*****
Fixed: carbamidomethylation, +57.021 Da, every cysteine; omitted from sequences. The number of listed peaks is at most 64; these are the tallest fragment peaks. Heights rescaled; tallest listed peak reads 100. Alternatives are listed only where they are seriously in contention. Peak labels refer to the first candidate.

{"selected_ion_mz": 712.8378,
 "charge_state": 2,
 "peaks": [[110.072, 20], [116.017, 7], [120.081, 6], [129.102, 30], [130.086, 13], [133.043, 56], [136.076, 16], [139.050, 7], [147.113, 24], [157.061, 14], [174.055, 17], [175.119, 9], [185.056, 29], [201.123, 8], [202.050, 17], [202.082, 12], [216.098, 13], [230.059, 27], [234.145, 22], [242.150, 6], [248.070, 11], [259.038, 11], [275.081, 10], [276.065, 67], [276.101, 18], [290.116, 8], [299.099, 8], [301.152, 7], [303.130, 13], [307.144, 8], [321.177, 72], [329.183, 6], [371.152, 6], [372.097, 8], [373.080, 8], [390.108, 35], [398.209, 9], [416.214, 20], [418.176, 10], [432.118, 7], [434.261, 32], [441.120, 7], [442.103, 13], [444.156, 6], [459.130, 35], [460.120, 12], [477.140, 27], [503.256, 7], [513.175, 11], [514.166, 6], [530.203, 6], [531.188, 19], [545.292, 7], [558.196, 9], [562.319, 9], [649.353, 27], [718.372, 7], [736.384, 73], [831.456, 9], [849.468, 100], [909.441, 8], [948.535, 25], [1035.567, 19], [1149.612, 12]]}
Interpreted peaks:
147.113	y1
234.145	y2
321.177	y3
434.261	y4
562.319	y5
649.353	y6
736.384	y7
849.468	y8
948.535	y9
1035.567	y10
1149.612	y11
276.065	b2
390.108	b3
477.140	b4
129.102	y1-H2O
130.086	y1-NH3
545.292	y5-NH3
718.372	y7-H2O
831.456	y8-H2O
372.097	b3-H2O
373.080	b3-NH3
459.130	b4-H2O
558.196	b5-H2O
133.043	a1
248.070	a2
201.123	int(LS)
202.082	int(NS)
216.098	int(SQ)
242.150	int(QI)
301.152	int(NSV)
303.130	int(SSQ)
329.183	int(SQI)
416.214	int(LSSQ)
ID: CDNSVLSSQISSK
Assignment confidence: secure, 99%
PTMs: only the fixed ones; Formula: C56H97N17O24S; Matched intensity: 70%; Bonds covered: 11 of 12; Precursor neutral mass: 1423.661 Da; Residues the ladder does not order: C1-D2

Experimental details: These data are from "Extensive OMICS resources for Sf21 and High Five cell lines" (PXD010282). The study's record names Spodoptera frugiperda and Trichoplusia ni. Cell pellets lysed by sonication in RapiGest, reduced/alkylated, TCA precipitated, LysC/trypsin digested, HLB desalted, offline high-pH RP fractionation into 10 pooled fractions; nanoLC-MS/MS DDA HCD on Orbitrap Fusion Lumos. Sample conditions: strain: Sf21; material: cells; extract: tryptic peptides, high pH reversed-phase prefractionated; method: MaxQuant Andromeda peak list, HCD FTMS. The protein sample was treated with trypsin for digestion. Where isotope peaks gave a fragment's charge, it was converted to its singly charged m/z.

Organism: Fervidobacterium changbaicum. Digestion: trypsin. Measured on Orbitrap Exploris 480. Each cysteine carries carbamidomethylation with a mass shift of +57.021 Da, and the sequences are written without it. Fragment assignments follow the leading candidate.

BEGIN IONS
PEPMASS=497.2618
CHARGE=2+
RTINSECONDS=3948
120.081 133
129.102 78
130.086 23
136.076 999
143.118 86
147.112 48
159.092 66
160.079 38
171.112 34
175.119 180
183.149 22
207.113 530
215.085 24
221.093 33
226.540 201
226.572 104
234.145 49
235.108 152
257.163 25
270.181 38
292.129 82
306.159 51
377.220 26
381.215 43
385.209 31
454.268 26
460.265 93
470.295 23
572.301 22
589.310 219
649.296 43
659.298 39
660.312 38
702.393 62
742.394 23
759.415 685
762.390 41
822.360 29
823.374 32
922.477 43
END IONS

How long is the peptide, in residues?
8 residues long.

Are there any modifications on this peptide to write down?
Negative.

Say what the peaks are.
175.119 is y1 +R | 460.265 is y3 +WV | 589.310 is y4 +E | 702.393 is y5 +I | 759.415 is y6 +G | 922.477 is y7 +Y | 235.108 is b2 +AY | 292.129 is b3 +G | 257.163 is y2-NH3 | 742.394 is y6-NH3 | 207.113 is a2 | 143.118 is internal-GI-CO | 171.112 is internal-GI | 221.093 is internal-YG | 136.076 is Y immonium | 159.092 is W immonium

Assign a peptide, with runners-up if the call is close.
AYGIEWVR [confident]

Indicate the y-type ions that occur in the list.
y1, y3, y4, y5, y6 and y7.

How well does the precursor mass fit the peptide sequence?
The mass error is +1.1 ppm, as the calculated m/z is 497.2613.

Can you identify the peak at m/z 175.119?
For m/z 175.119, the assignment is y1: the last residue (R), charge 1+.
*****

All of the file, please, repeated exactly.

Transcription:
Fixed: carbamidomethylation, +57.021 Da, every cysteine; omitted from sequences. The number of listed peaks is at most 64; these are the tallest fragment peaks. Heights rescaled; tallest listed peak reads 100. Alternatives are listed only where they are seriously in contention. Peak labels refer to the first candidate.

{"selected_ion_mz": 712.8378,
 "charge_state": 2,
 "peaks": [[110.072, 20], [116.017, 7], [120.081, 6], [129.102, 30], [130.086, 13], [133.043, 56], [136.076, 16], [139.050, 7], [147.113, 24], [157.061, 14], [174.055, 17], [175.119, 9], [185.056, 29], [201.123, 8], [202.050, 17], [202.082, 12], [216.098, 13], [230.059, 27], [234.145, 22], [242.150, 6], [248.070, 11], [259.038, 11], [275.081, 10], [276.065, 67], [276.101, 18], [290.116, 8], [299.099, 8], [301.152, 7], [303.130, 13], [307.144, 8], [321.177, 72], [329.183, 6], [371.152, 6], [372.097, 8], [373.080, 8], [390.108, 35], [398.209, 9], [416.214, 20], [418.176, 10], [432.118, 7], [434.261, 32], [441.120, 7], [442.103, 13], [444.156, 6], [459.130, 35], [460.120, 12], [477.140, 27], [503.256, 7], [513.175, 11], [514.166, 6], [530.203, 6], [531.188, 19], [545.292, 7], [558.196, 9], [562.319, 9], [649.353, 27], [718.372, 7], [736.384, 73], [831.456, 9], [849.468, 100], [909.441, 8], [948.535, 25], [1035.567, 19], [1149.612, 12]]}
Interpreted peaks:
147.113	y1
234.145	y2
321.177	y3
434.261	y4
562.319	y5
649.353	y6
736.384	y7
849.468	y8
948.535	y9
1035.567	y10
1149.612	y11
276.065	b2
390.108	b3
477.140	b4
129.102	y1-H2O
130.086	y1-NH3
545.292	y5-NH3
718.372	y7-H2O
831.456	y8-H2O
372.097	b3-H2O
373.080	b3-NH3
459.130	b4-H2O
558.196	b5-H2O
133.043	a1
248.070	a2
201.123	int(LS)
202.082	int(NS)
216.098	int(SQ)
242.150	int(QI)
301.152	int(NSV)
303.130	int(SSQ)
329.183	int(SQI)
416.214	int(LSSQ)
ID: CDNSVLSSQISSK
Assignment confidence: secure, 99%
PTMs: only the fixed ones; Formula: C56H97N17O24S; Matched intensity: 70%; Bonds covered: 11 of 12; Precursor neutral mass: 1423.661 Da; Residues the ladder does not order: C1-D2

Experimental details: These data are from "Extensive OMICS resources for Sf21 and High Five cell lines" (PXD010282). The study's record names Spodoptera frugiperda and Trichoplusia ni. Cell pellets lysed by sonication in RapiGest, reduced/alkylated, TCA precipitated, LysC/trypsin digested, HLB desalted, offline high-pH RP fractionation into 10 pooled fractions; nanoLC-MS/MS DDA HCD on Orbitrap Fusion Lumos. Sample conditions: strain: Sf21; material: cells; extract: tryptic peptides, high pH reversed-phase prefractionated; method: MaxQuant Andromeda peak list, HCD FTMS. The protein sample was treated with trypsin for digestion. Where isotope peaks gave a fragment's charge, it was converted to its singly charged m/z.

Organism: Fervidobacterium changbaicum. Digestion: trypsin. Measured on Orbitrap Exploris 480. Each cysteine carries carbamidomethylation with a mass shift of +57.021 Da, and the sequences are written without it. Fragment assignments follow the leading candidate.

BEGIN IONS
PEPMASS=497.2618
CHARGE=2+
RTINSECONDS=3948
120.081 133
129.102 78
130.086 23
136.076 999
143.118 86
147.112 48
159.092 66
160.079 38
171.112 34
175.119 180
183.149 22
207.113 530
215.085 24
221.093 33
226.540 201
226.572 104
234.145 49
235.108 152
257.163 25
270.181 38
292.129 82
306.159 51
377.220 26
381.215 43
385.209 31
454.268 26
460.265 93
470.295 23
572.301 22
589.310 219
649.296 43
659.298 39
660.312 38
702.393 62
742.394 23
759.415 685
762.390 41
822.360 29
823.374 32
922.477 43
END IONS

How long is the peptide, in residues?
8 residues long.

Are there any modifications on this peptide to write down?
Negative.

Say what the peaks are.
175.119 is y1 +R | 460.265 is y3 +WV | 589.310 is y4 +E | 702.393 is y5 +I | 759.415 is y6 +G | 922.477 is y7 +Y | 235.108 is b2 +AY | 292.129 is b3 +G | 257.163 is y2-NH3 | 742.394 is y6-NH3 | 207.113 is a2 | 143.118 is internal-GI-CO | 171.112 is internal-GI | 221.093 is internal-YG | 136.076 is Y immonium | 159.092 is W immonium

Assign a peptide, with runners-up if the call is close.
AYGIEWVR [confident]

Indicate the y-type ions that occur in the list.
y1, y3, y4, y5, y6 and y7.

How well does the precursor mass fit the peptide sequence?
The mass error is +1.1 ppm, as the calculated m/z is 497.2613.

Can you identify the peak at m/z 175.119?
For m/z 175.119, the assignment is y1: the last residue (R), charge 1+.